Part II: Definitions 

The following selected terms are defined in an effort to facilitate a more thorough understanding of the Community Standards. This list is not intended to be a complete list of all the terms referenced herein. The Chief Student Affairs Officer, or designee, shall make the final determination on the definition of any term found in the Community Standards.  

  1. Administrative Conference Agreement means the final agreement regarding violations and/or sanctions agreed upon between the Community Standards officer and the student or Student Organization.
     
  2. Administrative Review Officer or Community Standards Officer means a University staff member who is authorized by the Chief Student Affairs Officer, or designee, to determine the appropriate resolution of an alleged violation of the Community Standards, and/or to impose sanctions or affect other remedies as appropriate. Subject to the provision in this code, an Administrative Review officer as well as a Community Standards officer is vested with the authority to, among other duties, investigate a complaint of an alleged violation of the Community Standards; decline to pursue a complaint; refer identified disputants to mediation or other appropriate resources; identify the alleged violations of the Community Standards pertaining to a respondent; approve an Administrative Conference Agreement developed with a respondent; conduct an Administrative Review; impose sanctions; approve sanctions recommended by another review body; and as assigned conduct an appellate review as a member of the appellate board.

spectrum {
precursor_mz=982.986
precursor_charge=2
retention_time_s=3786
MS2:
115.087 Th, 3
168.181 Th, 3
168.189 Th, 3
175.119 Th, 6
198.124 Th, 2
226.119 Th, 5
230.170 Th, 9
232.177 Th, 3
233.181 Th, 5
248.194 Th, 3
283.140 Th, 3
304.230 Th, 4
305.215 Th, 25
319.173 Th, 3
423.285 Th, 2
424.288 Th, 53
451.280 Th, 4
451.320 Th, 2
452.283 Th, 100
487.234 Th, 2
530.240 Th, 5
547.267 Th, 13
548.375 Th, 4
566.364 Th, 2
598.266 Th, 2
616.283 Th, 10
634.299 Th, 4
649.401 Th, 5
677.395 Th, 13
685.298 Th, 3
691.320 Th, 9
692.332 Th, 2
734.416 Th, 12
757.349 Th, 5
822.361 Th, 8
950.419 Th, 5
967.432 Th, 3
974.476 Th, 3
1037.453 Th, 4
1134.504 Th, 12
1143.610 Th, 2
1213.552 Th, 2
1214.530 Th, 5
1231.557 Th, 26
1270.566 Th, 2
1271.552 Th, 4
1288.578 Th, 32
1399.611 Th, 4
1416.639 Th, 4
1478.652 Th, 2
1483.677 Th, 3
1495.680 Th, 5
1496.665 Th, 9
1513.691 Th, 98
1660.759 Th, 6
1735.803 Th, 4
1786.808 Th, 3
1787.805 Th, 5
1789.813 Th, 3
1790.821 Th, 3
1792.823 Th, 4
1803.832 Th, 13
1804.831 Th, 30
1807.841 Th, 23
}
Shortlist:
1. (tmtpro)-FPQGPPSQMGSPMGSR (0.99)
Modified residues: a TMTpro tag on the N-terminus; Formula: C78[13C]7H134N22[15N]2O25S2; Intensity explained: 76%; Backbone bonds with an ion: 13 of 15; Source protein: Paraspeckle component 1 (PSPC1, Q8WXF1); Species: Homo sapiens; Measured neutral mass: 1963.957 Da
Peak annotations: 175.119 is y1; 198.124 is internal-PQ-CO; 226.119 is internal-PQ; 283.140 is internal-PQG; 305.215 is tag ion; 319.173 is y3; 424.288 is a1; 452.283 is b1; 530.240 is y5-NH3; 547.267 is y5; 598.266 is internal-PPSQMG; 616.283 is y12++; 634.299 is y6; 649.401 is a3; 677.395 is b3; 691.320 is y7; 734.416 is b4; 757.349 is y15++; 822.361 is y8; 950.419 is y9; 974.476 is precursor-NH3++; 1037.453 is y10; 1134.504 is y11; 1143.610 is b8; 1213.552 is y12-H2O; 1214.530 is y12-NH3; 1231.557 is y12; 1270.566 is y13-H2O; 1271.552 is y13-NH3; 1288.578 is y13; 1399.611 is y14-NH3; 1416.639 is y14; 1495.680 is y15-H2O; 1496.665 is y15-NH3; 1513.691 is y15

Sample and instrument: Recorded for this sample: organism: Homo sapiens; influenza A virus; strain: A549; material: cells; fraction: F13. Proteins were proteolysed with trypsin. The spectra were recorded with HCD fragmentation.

3. Administrative Review Committee refers to one or two University Administrative Review Officers who review the investigation report submitted by the Community Standards Officer and are responsible for issuing a formal decision in the matter. The assigned Community Standards Officer may also be assigned as the Administrative Review Officers.